Police crack down on Game of Thrones illegal downloads
The City of London Police's specialist Intellectual Crime Property Unit (PIPCU) is cracking down on illegal download websites.
Officers have told Newsbeat that as well as creating an Infringing Website List (IWL), they will replace adverts with a message from the unit.
They have also been working with the advertising industry to stop household brands advertising on illegal sites.
It is all part of Operation Creative, which began in 2013.
- One episode of Game of Thrones racked up 4,280,000 illegal global downloads for series three.
- The final episode of the third series of Games of Thrones was the most pirated TV show ever.
Game of Thrones was the most illegally downloaded TV show for both series two and three consecutively.
During a pilot, rights holders identified 61 websites that were providing unauthorised access to copyrighted content.
After investigating the sites, the police would send a "prevention and deterrent" notice to the domain owners.
If they didn't comply, the next step was to ask a group of 60 brands, agencies and advertising technology businesses to stop advertising on these websites.
Head of PIPCU, DCI Andy Fyfe said: "Together we have created a process that first and foremost encourages offenders to change their behaviour so they are operating within the law.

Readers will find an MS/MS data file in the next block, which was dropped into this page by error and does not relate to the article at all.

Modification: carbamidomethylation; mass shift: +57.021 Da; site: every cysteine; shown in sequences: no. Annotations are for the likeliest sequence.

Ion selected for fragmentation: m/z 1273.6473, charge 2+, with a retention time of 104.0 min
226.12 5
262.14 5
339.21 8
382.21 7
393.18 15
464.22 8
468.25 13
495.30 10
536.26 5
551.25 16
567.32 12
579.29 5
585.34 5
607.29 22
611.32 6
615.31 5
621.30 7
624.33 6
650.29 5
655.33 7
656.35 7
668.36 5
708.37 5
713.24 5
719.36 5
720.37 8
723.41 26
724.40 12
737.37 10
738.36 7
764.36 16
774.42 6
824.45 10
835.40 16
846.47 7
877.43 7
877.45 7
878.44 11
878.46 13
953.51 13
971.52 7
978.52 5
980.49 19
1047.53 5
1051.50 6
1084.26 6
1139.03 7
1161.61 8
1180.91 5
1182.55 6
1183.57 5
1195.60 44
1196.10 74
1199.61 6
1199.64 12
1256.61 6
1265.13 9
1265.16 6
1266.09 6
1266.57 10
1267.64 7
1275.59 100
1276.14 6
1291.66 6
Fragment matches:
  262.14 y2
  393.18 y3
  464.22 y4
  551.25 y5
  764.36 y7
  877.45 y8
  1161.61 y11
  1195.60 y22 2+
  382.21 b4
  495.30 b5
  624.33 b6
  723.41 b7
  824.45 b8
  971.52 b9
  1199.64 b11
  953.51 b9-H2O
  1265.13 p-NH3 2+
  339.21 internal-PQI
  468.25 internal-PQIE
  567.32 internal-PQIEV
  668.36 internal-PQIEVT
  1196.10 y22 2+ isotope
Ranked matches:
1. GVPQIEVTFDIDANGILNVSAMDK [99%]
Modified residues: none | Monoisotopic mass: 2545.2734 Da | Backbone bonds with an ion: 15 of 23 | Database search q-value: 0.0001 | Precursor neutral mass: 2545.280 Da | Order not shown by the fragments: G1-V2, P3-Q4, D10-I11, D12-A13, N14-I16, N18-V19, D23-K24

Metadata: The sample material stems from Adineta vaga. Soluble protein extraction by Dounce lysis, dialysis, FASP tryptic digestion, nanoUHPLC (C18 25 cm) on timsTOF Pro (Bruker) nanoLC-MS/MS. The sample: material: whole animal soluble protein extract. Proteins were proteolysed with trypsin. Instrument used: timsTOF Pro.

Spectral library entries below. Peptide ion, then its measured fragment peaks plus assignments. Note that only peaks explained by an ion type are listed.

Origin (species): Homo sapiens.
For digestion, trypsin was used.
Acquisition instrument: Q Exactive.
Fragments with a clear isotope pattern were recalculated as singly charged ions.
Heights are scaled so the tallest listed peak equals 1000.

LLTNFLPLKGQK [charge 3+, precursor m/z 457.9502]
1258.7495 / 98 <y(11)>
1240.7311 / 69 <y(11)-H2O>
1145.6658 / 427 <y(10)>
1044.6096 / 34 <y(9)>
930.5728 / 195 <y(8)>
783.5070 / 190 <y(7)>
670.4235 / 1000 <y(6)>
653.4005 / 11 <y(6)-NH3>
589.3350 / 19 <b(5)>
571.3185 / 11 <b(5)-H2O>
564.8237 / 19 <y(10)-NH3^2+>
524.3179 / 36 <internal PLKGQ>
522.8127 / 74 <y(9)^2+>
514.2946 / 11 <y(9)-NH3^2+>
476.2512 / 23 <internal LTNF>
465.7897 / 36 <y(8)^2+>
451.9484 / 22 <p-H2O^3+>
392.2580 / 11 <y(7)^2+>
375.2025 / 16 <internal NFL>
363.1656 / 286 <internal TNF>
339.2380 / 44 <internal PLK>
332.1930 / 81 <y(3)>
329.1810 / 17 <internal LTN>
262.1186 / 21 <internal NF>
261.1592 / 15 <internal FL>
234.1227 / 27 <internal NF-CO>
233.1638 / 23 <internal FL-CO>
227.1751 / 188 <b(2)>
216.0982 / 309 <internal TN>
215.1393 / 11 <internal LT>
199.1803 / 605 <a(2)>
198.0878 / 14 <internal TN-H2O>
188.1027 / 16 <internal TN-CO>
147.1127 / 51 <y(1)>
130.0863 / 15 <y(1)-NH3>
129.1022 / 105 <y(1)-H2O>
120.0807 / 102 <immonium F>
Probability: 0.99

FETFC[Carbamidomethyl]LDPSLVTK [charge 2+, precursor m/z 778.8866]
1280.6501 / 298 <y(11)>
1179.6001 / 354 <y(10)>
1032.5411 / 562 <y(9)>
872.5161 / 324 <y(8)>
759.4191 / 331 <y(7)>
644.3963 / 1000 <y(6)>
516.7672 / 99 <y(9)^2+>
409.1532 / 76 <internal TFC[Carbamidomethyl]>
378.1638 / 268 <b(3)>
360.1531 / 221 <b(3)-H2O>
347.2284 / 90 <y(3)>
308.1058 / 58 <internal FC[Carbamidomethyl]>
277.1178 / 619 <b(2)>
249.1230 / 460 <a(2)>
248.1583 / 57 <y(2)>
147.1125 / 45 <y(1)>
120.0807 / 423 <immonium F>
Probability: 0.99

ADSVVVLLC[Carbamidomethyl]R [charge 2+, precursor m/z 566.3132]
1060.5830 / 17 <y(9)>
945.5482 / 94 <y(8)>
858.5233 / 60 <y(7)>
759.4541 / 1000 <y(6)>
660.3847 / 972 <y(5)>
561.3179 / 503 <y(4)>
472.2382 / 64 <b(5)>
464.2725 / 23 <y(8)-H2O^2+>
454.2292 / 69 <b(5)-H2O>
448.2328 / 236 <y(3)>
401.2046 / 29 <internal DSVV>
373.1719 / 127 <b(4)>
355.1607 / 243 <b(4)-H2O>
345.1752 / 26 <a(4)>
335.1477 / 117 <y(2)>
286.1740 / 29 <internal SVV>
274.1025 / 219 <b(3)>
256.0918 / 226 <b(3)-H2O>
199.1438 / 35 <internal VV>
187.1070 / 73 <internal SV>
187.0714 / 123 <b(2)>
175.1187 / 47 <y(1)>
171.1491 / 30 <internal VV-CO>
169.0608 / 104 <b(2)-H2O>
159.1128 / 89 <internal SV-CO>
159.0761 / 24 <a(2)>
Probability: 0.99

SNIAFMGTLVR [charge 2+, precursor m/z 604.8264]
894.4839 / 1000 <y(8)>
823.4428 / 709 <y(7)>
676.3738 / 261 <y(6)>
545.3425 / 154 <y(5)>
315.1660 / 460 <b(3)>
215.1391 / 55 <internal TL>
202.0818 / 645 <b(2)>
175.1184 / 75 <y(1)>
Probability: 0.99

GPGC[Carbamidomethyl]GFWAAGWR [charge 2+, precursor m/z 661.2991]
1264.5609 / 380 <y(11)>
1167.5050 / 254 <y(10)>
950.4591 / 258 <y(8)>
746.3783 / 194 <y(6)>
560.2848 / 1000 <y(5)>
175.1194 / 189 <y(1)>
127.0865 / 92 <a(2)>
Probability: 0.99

"However, if they refuse to comply we now have the means to persuade businesses to move their advertising to different platforms and, if offending continues, for registrars to suspend the websites."
The level of piracy may be linked to the fact that the TV company behind it - HBO - does not allow Netflix, Hulu, Amazon Prime or other US streaming services access to its programmes.
It instead restricts them to its own HBO Go online product, which is only available to its cable subscribers.
What about the argument that shows like Game of Thrones are difficult to get hold of digitally legally?
Newsbeat put that question to Sky Atlantic, which holds the broadcast rights of Game of Thrones in the UK. They refused to answer. The questions they did answer are below.
Why are you only simulcasting the first episode of Game of Thrones series four and not the entire series?
Game of Thrones has a loyal fan base who are as passionate about it as we are and that's why we are giving the hard core fans the chance to stay up and watch it exactly at the same time as fans in the US.
But Game of Thrones is also a "watercooler" moment TV show and a 9pm GMT slot allows more people to watch it together, enjoy it and then discuss the next day.
Why do you show Game of Thrones the day after the US?
It's hard enough to wait one agonising year between seasons so we want to make sure our customers can watch the show as soon as possible.
We put the following questions to HBO, the parent company which makes Game of Thrones, but they wouldn't say whether they are proud that so many people want to watch the show they download it illegally.
Why has it taken so long to reduce the broadcast times between the US and UK?
It is an extensive process requiring dubbing in multiple languages. Technological advances have now allowed for quicker production and delivery.
Why it has been so difficult to get hold of former seasons on legal digital or hardcopy platforms?
All prior seasons are available on DVD, digital electronic sell-through and remain available on HBO and partner services.
It is important to recognise that piracy is not an HBO issue but an industry issue.
Other top pirated shows air on traditional broadcast television.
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